A Deutsche Welle news team was threatened and aimed at with a weapon by Minnesota State Patrol troopers while documenting protests in Minneapolis, Minnesota, after curfew went into effect on May 31, 2020.
The protests were held in response to a video showing a white police officer kneeling on the neck of George Floyd, a Black man, during an arrest in Minneapolis, Minnesota, on May 25. Floyd was pronounced dead at a local hospital. Protests against police brutality and in support of the Black Lives Matter movement have been held across the United States since the end of May.
At 8:08 p.m., eight minutes after curfew — from which members of the media were specifically exempted — DW cameraman Maximilian Förg and correspondent Stefan Simons were standing near a fence running alongside Interstate 35W in Minneapolis. State police officers stood in a line on the highway, where two hours earlier a truck had plowed into a crowd of protesters.
As Simons began his live shot, several members of the Minnesota State Patrol, clad in tan riot gear, bounded up the hillside towards the journalists.
“Hey, we’re press, guys, from D.C.,” Simons shouted. “We’re all press here.” Despite this, at least one officer in riot gear pointed his gun at him through the fence.
"Come on guys we have permission to be out here! Stop it!” Simons continued, as the officer continued to train his weapon at him. “Sir, the governor of Minnesota exempts press,” he said, referencing the curfew.
Simons and Förg cut their live shot short, got into their car, and drove away. Video of the encounter aired live on DW, and was later posted on the website.
Simons told the U.S. Press Freedom Tracker that just prior to the live shot, officers had fired off canisters of tear gas in their direction, followed by several rounds of projectiles. “We all took cover behind my car,” he said. Other members of the media were present in the vicinity, Simons said, but he did not know their names or outlets.
State police had already cleared protesters off the highway when they turned their attention to the press, DW's Simons said.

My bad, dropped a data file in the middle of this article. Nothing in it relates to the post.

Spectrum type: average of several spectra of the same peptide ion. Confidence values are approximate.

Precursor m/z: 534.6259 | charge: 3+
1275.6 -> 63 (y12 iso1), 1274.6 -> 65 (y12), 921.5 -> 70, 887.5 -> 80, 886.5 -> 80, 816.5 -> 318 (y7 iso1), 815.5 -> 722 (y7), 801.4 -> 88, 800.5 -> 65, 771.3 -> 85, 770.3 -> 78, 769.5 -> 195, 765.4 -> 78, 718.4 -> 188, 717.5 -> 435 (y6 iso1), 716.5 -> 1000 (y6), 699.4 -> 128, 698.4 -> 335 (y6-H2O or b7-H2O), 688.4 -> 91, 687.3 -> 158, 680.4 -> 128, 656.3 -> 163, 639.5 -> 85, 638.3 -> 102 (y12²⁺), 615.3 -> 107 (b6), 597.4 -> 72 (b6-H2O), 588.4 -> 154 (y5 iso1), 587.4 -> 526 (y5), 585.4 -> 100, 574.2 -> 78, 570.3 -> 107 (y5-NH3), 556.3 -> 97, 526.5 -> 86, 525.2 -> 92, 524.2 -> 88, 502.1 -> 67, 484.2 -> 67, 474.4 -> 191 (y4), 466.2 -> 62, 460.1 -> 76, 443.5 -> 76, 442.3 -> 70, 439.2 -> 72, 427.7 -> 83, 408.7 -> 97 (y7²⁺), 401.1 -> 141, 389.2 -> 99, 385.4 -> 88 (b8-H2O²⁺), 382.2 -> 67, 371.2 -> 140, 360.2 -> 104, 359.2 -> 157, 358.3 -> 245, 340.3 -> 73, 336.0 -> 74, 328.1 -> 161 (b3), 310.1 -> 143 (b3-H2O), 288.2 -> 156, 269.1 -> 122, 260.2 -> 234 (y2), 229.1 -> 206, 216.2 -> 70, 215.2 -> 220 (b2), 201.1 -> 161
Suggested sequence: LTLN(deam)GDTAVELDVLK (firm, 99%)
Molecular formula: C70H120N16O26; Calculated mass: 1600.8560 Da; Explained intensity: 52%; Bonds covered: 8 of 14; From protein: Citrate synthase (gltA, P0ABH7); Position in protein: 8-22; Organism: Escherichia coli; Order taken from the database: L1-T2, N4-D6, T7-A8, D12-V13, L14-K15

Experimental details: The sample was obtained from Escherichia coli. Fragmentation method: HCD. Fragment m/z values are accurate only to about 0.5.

When Simons and Förg drove away, the officers fired some sort of projectile at their vehicle, which pinged the door but did not damage it, Simons said.
The attacks garnered the attention of German Foreign Minister Heiko Maas, who told reporters at a press conference in Berlin on June 2 he would be reaching out to the U.S. government about the matter. Deutsche Welle is an international English-language news station funded by the German government.
"With regard to the incidents involving Deutsche Welle, of which we have also been made aware, we will contact U.S. authorities to find out more about the circumstances," Maas said. "We remain firmly committed: Journalists must be able to carry out their task, which is independent coverage of events, without endangering their safety."
"Democratic states under the rule of law have to meet the highest standards when it comes to protecting freedom of press," Maas said.
A request for comment emailed to the Minnesota State Patrol was not immediately returned.
The U.S. Press Freedom Tracker documents journalists assaulted, arrested, struck by crowd-control ammunition or tear gas or who had their equipment damaged in the course of reporting. Find all incidents related to Black Lives Matter and anti-police brutality protests here.